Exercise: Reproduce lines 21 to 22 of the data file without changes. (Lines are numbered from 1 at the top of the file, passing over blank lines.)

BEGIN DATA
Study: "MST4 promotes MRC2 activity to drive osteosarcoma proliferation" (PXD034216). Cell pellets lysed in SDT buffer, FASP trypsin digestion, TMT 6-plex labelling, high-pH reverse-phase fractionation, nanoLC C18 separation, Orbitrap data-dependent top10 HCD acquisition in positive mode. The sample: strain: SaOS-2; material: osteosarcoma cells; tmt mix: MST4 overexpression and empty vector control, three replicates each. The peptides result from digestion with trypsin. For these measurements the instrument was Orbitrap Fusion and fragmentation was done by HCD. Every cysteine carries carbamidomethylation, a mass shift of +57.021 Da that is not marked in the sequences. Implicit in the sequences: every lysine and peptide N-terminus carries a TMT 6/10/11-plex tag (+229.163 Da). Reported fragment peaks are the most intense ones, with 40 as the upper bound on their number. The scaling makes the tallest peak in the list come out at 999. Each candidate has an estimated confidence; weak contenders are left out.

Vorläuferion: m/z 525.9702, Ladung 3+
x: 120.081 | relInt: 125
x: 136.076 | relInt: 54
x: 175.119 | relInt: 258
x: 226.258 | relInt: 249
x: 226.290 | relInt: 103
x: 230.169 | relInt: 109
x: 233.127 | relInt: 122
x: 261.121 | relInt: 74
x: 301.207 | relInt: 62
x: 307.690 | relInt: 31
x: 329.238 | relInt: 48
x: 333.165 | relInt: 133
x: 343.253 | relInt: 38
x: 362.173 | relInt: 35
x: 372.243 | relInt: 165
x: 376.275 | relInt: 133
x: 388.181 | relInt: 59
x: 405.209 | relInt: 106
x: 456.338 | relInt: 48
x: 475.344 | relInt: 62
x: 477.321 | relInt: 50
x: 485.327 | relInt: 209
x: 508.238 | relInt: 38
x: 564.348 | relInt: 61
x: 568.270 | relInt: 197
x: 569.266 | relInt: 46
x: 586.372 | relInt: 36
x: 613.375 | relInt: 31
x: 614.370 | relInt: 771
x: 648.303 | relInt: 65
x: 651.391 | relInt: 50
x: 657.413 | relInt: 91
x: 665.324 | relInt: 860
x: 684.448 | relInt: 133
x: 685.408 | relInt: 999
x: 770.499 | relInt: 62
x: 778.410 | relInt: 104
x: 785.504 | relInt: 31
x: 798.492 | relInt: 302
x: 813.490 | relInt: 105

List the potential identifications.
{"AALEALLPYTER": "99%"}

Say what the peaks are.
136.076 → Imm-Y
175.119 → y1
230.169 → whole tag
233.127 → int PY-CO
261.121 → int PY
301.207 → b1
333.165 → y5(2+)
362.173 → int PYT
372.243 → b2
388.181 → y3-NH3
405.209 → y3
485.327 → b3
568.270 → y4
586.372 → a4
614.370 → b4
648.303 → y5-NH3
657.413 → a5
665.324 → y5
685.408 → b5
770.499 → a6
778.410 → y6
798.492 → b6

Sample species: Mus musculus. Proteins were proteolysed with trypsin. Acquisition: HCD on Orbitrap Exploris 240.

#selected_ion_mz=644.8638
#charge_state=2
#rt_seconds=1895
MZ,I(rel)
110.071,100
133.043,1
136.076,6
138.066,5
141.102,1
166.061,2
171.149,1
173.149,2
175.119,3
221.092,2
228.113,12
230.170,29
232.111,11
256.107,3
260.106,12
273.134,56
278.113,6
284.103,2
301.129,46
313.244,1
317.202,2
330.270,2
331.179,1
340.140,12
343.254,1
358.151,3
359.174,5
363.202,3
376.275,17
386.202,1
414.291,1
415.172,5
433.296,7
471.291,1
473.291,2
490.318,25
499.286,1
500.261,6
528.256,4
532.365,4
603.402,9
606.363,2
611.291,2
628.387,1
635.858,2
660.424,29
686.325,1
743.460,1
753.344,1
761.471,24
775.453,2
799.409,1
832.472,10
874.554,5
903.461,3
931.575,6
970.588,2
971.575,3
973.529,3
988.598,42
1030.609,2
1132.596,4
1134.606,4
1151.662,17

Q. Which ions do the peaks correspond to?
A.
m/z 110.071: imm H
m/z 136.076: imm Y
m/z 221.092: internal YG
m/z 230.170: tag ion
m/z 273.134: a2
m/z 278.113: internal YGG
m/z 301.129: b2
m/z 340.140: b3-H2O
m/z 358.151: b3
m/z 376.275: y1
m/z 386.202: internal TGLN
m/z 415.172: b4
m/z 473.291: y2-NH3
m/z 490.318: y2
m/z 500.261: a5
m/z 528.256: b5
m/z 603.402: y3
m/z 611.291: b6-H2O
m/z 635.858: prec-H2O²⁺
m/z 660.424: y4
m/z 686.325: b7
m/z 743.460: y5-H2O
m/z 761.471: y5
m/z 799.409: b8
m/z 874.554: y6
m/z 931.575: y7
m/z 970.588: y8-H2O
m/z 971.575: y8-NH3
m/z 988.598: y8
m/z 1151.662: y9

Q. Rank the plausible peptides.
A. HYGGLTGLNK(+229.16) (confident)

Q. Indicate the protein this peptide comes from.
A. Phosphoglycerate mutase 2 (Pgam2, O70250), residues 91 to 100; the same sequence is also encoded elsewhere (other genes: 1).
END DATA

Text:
x: 456.338 | relInt: 48
x: 475.344 | relInt: 62